Another Great Company Stepping Up to Help Veterans

White Truck

Another trucking company is offering to help veterans get their CDL and obtain trucking jobs.  Missouri based Route 66 CDL and Apprentice LLC., has announced a a truck driver training program  that helps veterans and supplies drivers for the industry.

The training director, Gary Martin, at Route 66 told KOLZ that even veterans with a four-year degree and advanced skills, who are in their prime, are still having a hard time finding jobs.

“It’s scary coming out of the military,” says Lonnie Roberts, an Air Force veteran. “I mean, 20 years you’re covered, got a job — a guaranteed job. You’ve got a family, then coming out to the outside you don’t know anybody. You don’t have that family network to rely on.”

“It was real difficult because I had to adjust being around and doing everyday things that normal people are doing, going from being in the military where you have a set job and you have certain times you have to do certain things,” says Willie Shubert, a military veteran.

“You know the military was the only thing I knew for 8 years, so after that it’s like, ‘Okay, now what?'” Army veteran Richard Taticek told KOLZ.

CEO of Route 66, Billy Martin, says he decided a school would be a great way to help veterans, as well as produce drivers for the industry.

“There are significant unemployment rates for these veterans, these guys and women need jobs when they come home, also they’re some of the very best folks we can hire,” Martin told KOLZ. He says the requirements of a job in the trucking industry are similar to what they’ve dealt with in the military. “They’ve been used to being away from home. They’re very disciplined. They’re structured. They really fit our operation.”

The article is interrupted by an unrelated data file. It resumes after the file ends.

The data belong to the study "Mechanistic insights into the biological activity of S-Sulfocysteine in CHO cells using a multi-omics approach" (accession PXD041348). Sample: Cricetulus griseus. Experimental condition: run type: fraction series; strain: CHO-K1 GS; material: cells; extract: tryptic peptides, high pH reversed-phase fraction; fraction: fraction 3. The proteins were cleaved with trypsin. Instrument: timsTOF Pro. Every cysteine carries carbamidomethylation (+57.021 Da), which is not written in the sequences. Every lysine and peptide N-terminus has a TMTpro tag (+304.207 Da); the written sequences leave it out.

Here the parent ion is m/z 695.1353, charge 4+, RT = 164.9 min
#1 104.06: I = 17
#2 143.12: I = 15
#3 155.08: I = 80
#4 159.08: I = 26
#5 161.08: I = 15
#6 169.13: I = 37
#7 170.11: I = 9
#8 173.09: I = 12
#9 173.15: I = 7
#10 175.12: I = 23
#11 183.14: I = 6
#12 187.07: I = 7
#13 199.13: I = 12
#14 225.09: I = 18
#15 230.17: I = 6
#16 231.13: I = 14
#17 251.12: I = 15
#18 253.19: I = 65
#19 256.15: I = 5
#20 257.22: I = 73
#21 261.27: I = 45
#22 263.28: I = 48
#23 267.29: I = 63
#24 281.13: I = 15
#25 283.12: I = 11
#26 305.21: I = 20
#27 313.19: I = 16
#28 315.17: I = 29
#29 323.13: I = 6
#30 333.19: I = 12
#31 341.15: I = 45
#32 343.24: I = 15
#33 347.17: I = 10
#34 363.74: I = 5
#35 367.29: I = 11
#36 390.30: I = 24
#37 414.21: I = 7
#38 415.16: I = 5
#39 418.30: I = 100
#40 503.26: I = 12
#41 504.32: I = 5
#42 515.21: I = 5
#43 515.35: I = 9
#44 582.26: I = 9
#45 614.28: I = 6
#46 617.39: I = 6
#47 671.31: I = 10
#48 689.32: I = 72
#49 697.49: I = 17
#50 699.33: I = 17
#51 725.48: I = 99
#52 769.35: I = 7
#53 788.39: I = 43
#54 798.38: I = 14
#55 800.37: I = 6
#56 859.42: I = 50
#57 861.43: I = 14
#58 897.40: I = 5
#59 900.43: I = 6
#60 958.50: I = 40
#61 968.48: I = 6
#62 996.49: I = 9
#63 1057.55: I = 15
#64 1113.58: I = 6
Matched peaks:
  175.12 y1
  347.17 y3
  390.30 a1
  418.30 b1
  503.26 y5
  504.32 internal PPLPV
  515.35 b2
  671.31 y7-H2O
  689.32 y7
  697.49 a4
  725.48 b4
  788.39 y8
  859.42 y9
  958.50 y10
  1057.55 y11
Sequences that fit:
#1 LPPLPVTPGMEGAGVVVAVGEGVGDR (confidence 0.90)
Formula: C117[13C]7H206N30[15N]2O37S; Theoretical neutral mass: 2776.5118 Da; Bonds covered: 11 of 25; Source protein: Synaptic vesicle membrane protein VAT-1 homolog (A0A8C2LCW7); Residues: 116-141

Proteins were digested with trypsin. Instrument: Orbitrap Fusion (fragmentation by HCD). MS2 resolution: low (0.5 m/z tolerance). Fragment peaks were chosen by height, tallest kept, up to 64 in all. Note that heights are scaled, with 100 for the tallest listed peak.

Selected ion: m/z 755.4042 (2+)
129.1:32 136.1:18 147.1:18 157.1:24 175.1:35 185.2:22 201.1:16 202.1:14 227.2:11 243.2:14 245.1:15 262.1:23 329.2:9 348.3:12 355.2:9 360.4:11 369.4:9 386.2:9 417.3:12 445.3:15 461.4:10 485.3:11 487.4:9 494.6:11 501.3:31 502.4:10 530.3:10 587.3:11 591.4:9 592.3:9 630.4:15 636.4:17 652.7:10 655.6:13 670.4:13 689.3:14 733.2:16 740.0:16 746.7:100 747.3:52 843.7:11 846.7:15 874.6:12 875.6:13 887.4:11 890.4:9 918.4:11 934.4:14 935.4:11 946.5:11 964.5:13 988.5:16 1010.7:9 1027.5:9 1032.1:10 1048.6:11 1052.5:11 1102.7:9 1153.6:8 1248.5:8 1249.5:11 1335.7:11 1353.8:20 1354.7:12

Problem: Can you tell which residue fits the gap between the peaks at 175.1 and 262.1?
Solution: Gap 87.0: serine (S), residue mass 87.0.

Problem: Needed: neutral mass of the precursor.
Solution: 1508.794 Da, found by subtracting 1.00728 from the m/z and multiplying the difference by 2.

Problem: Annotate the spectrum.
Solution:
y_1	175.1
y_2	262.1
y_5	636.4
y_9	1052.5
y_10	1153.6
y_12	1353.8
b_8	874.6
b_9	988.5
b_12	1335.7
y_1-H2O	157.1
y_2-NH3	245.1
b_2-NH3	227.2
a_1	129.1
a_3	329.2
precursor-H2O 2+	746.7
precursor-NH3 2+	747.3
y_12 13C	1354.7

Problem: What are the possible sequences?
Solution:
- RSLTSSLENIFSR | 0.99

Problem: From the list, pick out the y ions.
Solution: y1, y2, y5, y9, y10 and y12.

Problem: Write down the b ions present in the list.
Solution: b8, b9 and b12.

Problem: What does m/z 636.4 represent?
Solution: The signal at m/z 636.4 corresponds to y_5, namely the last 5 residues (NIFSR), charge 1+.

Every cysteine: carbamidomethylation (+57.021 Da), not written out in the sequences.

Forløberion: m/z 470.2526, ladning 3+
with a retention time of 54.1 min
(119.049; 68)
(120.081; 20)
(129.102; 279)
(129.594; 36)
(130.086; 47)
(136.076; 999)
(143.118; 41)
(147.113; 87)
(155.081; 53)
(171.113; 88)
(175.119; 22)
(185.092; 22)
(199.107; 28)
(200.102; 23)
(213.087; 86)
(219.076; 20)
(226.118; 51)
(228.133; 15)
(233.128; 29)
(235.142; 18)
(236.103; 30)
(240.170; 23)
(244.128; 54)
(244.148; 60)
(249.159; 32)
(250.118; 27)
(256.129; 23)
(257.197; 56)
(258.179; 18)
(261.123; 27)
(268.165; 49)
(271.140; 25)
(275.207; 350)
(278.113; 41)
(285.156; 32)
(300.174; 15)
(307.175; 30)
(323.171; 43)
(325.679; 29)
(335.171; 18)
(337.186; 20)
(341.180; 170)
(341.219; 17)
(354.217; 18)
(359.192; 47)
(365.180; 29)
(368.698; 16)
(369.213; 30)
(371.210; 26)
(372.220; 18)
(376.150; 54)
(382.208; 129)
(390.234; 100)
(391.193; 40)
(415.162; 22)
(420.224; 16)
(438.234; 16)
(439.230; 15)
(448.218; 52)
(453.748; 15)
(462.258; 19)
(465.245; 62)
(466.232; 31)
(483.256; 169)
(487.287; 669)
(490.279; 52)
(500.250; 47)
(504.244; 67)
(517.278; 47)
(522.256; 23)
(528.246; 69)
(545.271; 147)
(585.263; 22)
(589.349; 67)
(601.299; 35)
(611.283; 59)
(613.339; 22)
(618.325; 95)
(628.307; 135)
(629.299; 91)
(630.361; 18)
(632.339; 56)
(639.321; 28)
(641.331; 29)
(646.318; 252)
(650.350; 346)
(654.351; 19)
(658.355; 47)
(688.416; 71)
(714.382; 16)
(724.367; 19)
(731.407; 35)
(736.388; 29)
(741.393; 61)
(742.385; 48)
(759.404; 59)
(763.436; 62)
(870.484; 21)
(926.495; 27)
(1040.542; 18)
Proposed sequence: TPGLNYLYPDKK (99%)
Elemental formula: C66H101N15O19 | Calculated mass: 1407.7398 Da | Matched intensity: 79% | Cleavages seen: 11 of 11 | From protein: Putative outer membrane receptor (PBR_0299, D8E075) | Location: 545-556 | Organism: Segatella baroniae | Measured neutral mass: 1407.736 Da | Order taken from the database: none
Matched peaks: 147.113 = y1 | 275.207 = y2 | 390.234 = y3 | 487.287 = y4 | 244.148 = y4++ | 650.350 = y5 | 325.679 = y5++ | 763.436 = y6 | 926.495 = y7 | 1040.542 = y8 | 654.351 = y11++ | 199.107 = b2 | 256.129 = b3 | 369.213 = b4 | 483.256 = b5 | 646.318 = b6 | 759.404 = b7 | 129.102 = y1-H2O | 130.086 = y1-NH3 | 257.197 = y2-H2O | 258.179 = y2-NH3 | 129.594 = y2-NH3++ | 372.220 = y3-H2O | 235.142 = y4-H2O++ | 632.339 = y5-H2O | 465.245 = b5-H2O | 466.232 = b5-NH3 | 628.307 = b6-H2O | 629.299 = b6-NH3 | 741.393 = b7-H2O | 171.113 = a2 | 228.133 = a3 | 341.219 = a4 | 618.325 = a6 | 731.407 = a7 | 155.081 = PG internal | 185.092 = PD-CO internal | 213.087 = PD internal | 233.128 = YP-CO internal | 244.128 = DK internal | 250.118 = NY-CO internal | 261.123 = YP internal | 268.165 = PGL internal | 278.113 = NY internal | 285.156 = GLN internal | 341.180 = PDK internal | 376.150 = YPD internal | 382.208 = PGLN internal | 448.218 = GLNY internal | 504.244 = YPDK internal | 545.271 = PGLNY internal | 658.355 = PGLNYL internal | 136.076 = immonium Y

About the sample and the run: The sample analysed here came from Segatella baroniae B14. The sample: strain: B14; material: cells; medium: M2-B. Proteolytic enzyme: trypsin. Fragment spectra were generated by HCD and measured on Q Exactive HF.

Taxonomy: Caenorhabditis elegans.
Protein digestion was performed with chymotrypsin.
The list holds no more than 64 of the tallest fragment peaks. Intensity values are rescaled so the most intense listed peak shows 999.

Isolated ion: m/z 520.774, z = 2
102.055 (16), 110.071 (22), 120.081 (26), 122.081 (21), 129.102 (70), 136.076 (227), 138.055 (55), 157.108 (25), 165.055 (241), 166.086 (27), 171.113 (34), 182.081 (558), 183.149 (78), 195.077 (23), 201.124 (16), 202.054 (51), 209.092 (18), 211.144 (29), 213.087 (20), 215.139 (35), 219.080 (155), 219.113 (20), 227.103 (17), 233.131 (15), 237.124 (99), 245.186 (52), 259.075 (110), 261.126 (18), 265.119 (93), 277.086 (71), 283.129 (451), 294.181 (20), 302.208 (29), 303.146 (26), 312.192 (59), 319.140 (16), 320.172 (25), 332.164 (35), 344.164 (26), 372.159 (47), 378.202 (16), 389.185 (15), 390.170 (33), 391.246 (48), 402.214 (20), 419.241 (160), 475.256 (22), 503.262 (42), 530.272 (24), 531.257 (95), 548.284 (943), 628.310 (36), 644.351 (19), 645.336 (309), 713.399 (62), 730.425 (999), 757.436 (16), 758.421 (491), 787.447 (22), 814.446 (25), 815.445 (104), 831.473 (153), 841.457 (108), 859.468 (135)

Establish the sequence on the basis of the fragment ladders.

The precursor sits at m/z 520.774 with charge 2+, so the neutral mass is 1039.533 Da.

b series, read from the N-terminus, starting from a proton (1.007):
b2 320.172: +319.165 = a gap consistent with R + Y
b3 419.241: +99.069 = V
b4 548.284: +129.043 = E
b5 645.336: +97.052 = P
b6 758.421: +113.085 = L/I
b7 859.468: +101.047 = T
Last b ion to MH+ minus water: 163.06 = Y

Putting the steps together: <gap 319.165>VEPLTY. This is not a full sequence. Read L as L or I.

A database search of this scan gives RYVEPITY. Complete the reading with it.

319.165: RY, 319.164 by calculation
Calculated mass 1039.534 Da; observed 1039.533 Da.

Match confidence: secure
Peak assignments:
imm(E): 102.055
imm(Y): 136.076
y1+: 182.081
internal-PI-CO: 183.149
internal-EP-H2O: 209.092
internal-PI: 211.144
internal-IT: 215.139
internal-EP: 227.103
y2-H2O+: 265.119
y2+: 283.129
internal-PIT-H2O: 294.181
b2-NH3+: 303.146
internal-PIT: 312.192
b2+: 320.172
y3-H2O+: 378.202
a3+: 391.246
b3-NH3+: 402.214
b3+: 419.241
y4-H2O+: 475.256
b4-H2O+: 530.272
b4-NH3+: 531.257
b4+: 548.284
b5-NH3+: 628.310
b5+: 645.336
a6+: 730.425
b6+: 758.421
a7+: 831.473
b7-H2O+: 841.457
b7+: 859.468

Martin says employers should be eager to hire veterans, because they make great employees.

“They have a purpose in life. They have a direction. They’re used to taking orders. They’re used to thinking on their feet. They’re used to making decisions, which makes them an ideal candidate for what we do.”

According to the Bureau of Labor Statistics:

— The unemployment rate of veterans in 2011 (8.3 percent) was not statistically different from the rate in 2010 (8.7 percent).

— Young male veterans (those ages 18 to 24) who served during Gulf War era II had an unemployment rate of 29.1 percent in 2011, higher than that of young male nonveterans (17.6 percent). — Among all veterans, those with a service-connected disability had an unemployment rate of 8.5 percent in August 2011, about the same as the rate for veterans with no disability (7.9 percent). — One in three employed veterans with a service-connected disability worked in the public sector in August 2011, compared with about 1 in 5 veterans with no disability.

— In 2011, 21.6 million men and women in the civilian noninstitutional population ages 18 and over were veterans.

–In August 2011, approximately 38 percent of Gulf War-era II veterans reported that they had served in Iraq, Afghanistan, or both. (Some veterans did not report their location of service.) These veterans had an unemployment rate of 11.6 percent, not statistically different from Gulf War-era II veterans who served elsewhere (8.6 percent).

–Gulf War-era II veterans were about twice as likely to work in the public sector in 2011 as were nonveterans–27 percent and 14 percent, respectively. About 14 percent of employed veterans of the era worked for the federal government, compared with about 2 percent of employed nonveterans.

More information: http://www.rt66cdl.com